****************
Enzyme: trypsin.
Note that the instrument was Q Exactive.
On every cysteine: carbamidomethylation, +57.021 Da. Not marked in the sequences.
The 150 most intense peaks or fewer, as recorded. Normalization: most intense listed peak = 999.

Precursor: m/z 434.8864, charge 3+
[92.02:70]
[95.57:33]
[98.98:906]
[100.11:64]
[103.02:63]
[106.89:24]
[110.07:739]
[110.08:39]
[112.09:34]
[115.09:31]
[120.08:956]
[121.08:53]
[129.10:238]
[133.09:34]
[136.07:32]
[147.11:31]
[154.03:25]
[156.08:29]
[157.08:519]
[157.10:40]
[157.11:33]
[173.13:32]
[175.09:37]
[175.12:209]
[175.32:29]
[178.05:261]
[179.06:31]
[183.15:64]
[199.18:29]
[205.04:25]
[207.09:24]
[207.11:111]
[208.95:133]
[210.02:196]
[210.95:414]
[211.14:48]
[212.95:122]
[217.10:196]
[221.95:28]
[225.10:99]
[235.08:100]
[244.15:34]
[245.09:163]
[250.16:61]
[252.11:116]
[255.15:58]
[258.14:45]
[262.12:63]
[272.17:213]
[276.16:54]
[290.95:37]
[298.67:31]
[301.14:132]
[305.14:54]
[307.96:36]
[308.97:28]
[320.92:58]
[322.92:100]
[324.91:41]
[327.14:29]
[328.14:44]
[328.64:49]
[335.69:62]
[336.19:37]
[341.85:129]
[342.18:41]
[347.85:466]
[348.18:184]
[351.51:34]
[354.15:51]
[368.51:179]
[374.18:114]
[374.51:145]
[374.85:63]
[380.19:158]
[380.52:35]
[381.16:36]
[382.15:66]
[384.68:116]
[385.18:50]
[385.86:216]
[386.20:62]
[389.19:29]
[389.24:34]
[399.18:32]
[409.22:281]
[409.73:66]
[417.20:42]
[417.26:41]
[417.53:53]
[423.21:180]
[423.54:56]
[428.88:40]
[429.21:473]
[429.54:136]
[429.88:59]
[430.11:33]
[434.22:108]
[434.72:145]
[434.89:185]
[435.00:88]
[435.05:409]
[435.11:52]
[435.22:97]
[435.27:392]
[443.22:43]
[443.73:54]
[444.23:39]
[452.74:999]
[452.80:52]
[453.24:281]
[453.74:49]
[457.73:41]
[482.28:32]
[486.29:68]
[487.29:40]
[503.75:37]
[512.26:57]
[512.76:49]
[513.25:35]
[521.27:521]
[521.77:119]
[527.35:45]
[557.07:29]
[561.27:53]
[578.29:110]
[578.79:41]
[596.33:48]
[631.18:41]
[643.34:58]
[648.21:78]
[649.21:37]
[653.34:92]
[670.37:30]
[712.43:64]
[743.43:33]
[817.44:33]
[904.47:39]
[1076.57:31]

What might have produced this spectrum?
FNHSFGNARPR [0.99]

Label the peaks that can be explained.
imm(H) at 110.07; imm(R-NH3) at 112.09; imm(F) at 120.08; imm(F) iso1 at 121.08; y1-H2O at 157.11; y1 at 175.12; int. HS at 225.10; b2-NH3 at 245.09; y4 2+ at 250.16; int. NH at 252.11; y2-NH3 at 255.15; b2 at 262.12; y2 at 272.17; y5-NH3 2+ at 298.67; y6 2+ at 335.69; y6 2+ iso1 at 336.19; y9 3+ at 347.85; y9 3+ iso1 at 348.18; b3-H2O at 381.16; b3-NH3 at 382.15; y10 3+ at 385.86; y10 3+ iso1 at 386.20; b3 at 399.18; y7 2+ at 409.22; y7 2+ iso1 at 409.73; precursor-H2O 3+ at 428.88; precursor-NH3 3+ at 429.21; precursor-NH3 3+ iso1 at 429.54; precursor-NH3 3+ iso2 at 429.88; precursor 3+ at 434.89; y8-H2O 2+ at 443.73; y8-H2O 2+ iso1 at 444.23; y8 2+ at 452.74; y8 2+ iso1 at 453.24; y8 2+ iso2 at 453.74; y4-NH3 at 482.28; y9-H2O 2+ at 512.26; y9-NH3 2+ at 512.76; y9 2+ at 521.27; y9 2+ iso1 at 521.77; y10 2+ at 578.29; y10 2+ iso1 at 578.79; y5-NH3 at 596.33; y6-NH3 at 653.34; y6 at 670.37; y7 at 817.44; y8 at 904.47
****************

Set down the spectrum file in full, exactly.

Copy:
Enzyme: trypsin.
Note that the instrument was Q Exactive.
On every cysteine: carbamidomethylation, +57.021 Da. Not marked in the sequences.
The 150 most intense peaks or fewer, as recorded. Normalization: most intense listed peak = 999.

Precursor: m/z 434.8864, charge 3+
[92.02:70]
[95.57:33]
[98.98:906]
[100.11:64]
[103.02:63]
[106.89:24]
[110.07:739]
[110.08:39]
[112.09:34]
[115.09:31]
[120.08:956]
[121.08:53]
[129.10:238]
[133.09:34]
[136.07:32]
[147.11:31]
[154.03:25]
[156.08:29]
[157.08:519]
[157.10:40]
[157.11:33]
[173.13:32]
[175.09:37]
[175.12:209]
[175.32:29]
[178.05:261]
[179.06:31]
[183.15:64]
[199.18:29]
[205.04:25]
[207.09:24]
[207.11:111]
[208.95:133]
[210.02:196]
[210.95:414]
[211.14:48]
[212.95:122]
[217.10:196]
[221.95:28]
[225.10:99]
[235.08:100]
[244.15:34]
[245.09:163]
[250.16:61]
[252.11:116]
[255.15:58]
[258.14:45]
[262.12:63]
[272.17:213]
[276.16:54]
[290.95:37]
[298.67:31]
[301.14:132]
[305.14:54]
[307.96:36]
[308.97:28]
[320.92:58]
[322.92:100]
[324.91:41]
[327.14:29]
[328.14:44]
[328.64:49]
[335.69:62]
[336.19:37]
[341.85:129]
[342.18:41]
[347.85:466]
[348.18:184]
[351.51:34]
[354.15:51]
[368.51:179]
[374.18:114]
[374.51:145]
[374.85:63]
[380.19:158]
[380.52:35]
[381.16:36]
[382.15:66]
[384.68:116]
[385.18:50]
[385.86:216]
[386.20:62]
[389.19:29]
[389.24:34]
[399.18:32]
[409.22:281]
[409.73:66]
[417.20:42]
[417.26:41]
[417.53:53]
[423.21:180]
[423.54:56]
[428.88:40]
[429.21:473]
[429.54:136]
[429.88:59]
[430.11:33]
[434.22:108]
[434.72:145]
[434.89:185]
[435.00:88]
[435.05:409]
[435.11:52]
[435.22:97]
[435.27:392]
[443.22:43]
[443.73:54]
[444.23:39]
[452.74:999]
[452.80:52]
[453.24:281]
[453.74:49]
[457.73:41]
[482.28:32]
[486.29:68]
[487.29:40]
[503.75:37]
[512.26:57]
[512.76:49]
[513.25:35]
[521.27:521]
[521.77:119]
[527.35:45]
[557.07:29]
[561.27:53]
[578.29:110]
[578.79:41]
[596.33:48]
[631.18:41]
[643.34:58]
[648.21:78]
[649.21:37]
[653.34:92]
[670.37:30]
[712.43:64]
[743.43:33]
[817.44:33]
[904.47:39]
[1076.57:31]

What might have produced this spectrum?
FNHSFGNARPR [0.99]

Label the peaks that can be explained.
imm(H) at 110.07; imm(R-NH3) at 112.09; imm(F) at 120.08; imm(F) iso1 at 121.08; y1-H2O at 157.11; y1 at 175.12; int. HS at 225.10; b2-NH3 at 245.09; y4 2+ at 250.16; int. NH at 252.11; y2-NH3 at 255.15; b2 at 262.12; y2 at 272.17; y5-NH3 2+ at 298.67; y6 2+ at 335.69; y6 2+ iso1 at 336.19; y9 3+ at 347.85; y9 3+ iso1 at 348.18; b3-H2O at 381.16; b3-NH3 at 382.15; y10 3+ at 385.86; y10 3+ iso1 at 386.20; b3 at 399.18; y7 2+ at 409.22; y7 2+ iso1 at 409.73; precursor-H2O 3+ at 428.88; precursor-NH3 3+ at 429.21; precursor-NH3 3+ iso1 at 429.54; precursor-NH3 3+ iso2 at 429.88; precursor 3+ at 434.89; y8-H2O 2+ at 443.73; y8-H2O 2+ iso1 at 444.23; y8 2+ at 452.74; y8 2+ iso1 at 453.24; y8 2+ iso2 at 453.74; y4-NH3 at 482.28; y9-H2O 2+ at 512.26; y9-NH3 2+ at 512.76; y9 2+ at 521.27; y9 2+ iso1 at 521.77; y10 2+ at 578.29; y10 2+ iso1 at 578.79; y5-NH3 at 596.33; y6-NH3 at 653.34; y6 at 670.37; y7 at 817.44; y8 at 904.47